The Intricacies of Retreating in Marvel SNAP

Wisdom as Old as Time

If you’ve spent any time on the Marvel Snap Discord or Subreddit looking for tips to get better and climb the ladder, I can almost guarantee that you’ve seen the advice “Get better at snapping/retreating”. While it is true that this becomes the key to climbing after a certain rank, often there isn’t much more detail provided about exactly what that means. Maybe you ask for more details and they’ll throw you a bone by offering that you should “snap when you’re winning, retreat when you’re losing” - but that isn’t much more helpful than the first piece of “get good”.

In this post I want to look at some intricacies of Retreating which I feel are often not verbalized.

An Example Board State

Consider this board state - It is turn 4, my only play this turn is The Hood onto Raft, and neither player snaps. Last turn, I played Debrii with priority on Kamar-Taj and my opponent played Deathlok, so they have the 6-drop from The Raft.

I would encourage you to take a moment and evaluate this position before continuing:

  • Who’s more likely to win this game? (for deck context, see the spoiler lower on the page)
  • Should they snap? If so, which turn do you think they should snap?

Marvel SNAP board state. The locations are Kamar Taj with a friendly Iceman and Debrii, Oscorp Tower with 2 Rocks on both sides, and The Raft in the already triggered state, an opposing Winter Soldier and Deathlok, and 2 ally Rocks. The Hood is prepped to be played at The Raft this turn. It's turn 4, the cards in hand are Taskmaster, Destroyer, Magik, and Leader. Neither player has snapped.

Deck Context My deck is from the Snap discord which I've taken to calling “Definitely not Destroyer” (Thanks clumsykyo for sharing), which plays as a Destroyer combo deck where you play disruption turns 1-4 instead of playing the normal Professor X/Armor package, then ideally turn 5 Magik, turn 6 Destroyer, turn 7 Taskmaster + 1 drop (preferably a 1/6 Demon from The Hood).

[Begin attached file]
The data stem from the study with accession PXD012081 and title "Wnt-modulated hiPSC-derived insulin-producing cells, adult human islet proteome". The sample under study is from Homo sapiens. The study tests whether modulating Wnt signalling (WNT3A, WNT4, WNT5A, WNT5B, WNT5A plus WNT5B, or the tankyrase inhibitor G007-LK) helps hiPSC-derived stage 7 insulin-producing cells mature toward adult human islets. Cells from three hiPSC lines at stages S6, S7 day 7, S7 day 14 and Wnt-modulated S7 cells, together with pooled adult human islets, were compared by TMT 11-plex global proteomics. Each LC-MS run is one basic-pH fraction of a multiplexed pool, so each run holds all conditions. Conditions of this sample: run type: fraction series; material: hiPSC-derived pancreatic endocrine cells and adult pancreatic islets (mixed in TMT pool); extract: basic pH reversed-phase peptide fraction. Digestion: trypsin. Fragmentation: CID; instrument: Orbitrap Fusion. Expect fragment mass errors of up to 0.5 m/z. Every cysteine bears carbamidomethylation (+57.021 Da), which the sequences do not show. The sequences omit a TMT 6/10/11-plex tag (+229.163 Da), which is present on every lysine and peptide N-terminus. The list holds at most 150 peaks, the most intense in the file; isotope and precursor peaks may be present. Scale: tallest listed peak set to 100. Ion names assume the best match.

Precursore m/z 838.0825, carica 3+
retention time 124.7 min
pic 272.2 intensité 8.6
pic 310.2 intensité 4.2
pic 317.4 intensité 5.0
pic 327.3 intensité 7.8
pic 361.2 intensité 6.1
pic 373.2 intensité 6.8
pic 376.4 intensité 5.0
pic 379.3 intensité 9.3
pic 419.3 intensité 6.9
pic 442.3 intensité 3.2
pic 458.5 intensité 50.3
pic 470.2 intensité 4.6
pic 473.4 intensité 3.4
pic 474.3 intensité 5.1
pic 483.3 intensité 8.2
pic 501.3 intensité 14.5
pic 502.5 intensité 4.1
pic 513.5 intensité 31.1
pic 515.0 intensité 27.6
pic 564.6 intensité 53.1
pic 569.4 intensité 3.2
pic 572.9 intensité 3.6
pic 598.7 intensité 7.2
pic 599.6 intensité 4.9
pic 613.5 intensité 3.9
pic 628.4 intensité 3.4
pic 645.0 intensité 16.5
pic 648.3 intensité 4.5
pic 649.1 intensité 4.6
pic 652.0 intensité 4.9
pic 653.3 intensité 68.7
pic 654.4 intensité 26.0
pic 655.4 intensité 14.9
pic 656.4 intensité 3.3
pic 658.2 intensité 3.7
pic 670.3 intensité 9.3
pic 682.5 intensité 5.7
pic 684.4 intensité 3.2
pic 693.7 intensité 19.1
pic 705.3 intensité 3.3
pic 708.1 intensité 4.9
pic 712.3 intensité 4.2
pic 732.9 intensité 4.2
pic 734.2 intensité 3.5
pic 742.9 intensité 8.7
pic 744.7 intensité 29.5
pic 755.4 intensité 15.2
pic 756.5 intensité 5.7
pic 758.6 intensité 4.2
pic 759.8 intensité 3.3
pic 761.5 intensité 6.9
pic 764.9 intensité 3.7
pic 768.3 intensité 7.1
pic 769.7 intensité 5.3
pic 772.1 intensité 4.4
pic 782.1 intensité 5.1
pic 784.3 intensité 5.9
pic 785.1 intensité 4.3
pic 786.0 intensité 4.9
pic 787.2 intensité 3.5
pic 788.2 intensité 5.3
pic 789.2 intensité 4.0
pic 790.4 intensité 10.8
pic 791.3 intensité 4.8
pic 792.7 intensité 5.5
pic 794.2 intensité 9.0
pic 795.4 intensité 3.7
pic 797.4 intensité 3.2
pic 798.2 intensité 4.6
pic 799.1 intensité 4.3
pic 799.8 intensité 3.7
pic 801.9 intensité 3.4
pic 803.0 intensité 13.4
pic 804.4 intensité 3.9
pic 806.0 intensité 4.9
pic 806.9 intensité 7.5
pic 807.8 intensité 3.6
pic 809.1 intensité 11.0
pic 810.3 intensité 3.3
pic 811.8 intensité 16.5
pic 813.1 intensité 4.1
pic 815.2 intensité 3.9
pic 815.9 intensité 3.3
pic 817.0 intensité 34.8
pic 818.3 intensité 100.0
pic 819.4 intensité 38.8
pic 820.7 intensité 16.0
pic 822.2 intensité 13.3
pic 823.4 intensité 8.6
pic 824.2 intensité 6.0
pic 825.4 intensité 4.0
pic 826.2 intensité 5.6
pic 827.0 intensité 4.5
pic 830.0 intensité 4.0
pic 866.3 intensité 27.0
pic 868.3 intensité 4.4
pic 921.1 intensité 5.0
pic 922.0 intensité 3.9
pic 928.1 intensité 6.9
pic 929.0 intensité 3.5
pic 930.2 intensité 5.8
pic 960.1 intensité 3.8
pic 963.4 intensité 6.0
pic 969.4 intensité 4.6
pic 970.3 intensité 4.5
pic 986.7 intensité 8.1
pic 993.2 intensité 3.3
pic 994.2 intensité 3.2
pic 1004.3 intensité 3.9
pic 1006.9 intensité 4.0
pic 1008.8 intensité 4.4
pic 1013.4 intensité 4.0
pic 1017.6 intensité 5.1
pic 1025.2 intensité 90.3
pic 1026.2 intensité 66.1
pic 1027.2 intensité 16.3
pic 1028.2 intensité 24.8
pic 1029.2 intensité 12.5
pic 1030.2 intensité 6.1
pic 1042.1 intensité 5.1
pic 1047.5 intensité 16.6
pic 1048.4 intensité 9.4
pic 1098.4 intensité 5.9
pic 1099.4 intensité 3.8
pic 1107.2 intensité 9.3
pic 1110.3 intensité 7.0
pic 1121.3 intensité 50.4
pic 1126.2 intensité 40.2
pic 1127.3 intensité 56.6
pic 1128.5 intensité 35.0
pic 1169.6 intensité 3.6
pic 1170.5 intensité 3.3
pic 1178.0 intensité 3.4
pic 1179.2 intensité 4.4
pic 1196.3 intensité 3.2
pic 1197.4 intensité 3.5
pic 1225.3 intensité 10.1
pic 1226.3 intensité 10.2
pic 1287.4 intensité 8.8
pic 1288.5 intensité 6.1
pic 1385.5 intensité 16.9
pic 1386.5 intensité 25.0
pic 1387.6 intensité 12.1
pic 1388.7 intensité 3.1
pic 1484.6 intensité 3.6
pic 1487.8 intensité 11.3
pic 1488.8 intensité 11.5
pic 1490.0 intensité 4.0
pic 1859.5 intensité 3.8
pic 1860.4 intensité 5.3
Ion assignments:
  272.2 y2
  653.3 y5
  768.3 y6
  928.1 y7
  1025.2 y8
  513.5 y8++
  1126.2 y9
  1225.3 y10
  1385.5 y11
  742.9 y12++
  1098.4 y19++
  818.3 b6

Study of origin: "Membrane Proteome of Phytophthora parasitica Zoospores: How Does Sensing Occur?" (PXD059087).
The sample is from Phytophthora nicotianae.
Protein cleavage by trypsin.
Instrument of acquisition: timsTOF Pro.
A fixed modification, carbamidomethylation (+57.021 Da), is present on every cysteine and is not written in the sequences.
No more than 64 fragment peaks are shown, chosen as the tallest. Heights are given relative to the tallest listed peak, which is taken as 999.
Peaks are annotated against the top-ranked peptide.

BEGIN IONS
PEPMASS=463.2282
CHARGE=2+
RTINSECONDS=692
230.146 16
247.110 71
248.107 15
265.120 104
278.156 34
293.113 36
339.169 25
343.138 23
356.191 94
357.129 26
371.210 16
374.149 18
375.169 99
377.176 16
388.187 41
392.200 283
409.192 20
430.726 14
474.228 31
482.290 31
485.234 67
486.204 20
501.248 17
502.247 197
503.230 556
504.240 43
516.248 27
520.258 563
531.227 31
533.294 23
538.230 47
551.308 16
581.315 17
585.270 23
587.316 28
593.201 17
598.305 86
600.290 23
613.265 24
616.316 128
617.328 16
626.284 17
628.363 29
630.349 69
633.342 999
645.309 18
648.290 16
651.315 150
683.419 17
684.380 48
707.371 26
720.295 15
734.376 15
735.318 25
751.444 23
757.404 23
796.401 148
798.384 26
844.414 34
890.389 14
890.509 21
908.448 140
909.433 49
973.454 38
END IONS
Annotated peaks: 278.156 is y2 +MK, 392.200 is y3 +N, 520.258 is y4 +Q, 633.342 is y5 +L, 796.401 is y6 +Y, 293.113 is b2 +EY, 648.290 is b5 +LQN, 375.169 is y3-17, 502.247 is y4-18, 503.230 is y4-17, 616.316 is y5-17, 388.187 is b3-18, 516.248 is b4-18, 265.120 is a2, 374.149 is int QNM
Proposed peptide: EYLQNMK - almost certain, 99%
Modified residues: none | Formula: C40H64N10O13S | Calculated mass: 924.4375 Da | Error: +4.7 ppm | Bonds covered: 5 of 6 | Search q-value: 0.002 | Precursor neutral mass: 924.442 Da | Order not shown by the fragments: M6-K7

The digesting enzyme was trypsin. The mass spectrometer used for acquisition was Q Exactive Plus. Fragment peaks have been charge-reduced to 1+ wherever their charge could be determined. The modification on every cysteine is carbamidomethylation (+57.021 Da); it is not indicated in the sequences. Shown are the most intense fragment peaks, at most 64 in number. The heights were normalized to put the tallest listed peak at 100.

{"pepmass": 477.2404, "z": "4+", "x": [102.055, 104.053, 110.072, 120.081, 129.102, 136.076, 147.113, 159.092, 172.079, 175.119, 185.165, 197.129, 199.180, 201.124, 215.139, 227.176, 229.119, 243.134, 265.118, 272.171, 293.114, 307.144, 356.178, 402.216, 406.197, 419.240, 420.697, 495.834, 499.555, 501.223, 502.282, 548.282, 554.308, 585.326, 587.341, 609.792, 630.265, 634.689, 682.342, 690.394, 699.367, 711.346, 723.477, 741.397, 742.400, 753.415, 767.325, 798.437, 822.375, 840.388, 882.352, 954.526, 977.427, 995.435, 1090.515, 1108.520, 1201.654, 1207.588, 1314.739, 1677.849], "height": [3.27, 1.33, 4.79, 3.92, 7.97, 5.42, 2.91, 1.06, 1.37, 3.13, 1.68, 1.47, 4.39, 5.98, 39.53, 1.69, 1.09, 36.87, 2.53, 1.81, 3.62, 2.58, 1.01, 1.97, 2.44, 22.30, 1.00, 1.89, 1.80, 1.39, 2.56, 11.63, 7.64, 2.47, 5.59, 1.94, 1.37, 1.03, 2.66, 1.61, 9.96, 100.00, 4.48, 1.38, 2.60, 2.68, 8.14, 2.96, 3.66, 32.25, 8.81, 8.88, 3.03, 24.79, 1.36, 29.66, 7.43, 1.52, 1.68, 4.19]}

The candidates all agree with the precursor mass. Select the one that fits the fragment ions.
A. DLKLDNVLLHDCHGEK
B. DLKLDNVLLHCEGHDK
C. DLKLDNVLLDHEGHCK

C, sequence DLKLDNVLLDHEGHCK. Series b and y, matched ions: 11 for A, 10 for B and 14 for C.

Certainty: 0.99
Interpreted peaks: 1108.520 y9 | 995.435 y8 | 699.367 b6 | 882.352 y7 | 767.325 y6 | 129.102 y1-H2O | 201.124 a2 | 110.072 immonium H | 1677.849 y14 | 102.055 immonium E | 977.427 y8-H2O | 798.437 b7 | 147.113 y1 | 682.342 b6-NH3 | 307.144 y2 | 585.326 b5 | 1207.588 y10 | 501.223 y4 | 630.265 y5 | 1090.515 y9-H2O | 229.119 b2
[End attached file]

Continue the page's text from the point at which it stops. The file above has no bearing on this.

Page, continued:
Marvel SNAP Decklist including The Hood, Iceman, Yondu, Zero, Green Goblin, Debrii, Sabretooth, Enchantress, Taskmaster, Magik, Leader, and Destroyer

My Evaluation My high-level evaluation is that my opponent is winning with significant chances, and they should Snap here, and subsequently I should retreat (note that I don’t retreat unless they snap though). If not right now, they definitely should after I spend turn 4 to play a single 1 drop.

Now let’s break down why I would give this evaluation.

Evaluation Breakdown

Turn 3

The first reason I think my opponent should be instant-snapping here is because we’re coming off a failed play from my side. After my opponent played Bucky on turn 2 and The Raft revealed on turn 3, I was trying to catch them being greedy by using Debrii and Kamar-Taj to lock down The Raft. Because of the nature of The Raft, this is maybe slightly less good than locking down my opponent’s side of the board for most other locations, but I was willing to make this play with the understanding that I was giving my opponent compensation for having a locked location.


Diving into a bit of a tangent on compensation - there’s more to this than just “You receive a random 6 drop, I win this location”. For starters, there’s a chance they have access to Killmonger to free up the location again for turn 5. But even outside of the specifics of my opponent’s deck, locking down the location isn’t enough on its own to win a location. I still need to spend cards and energy on the next few turns to ensure I win that location, which will siphon from the points I could put into other locations. Knowing exactly how many points my opponent has on that location I can minimize how many points I spend contesting, but still need to consider potential buffs to that lane from other cards.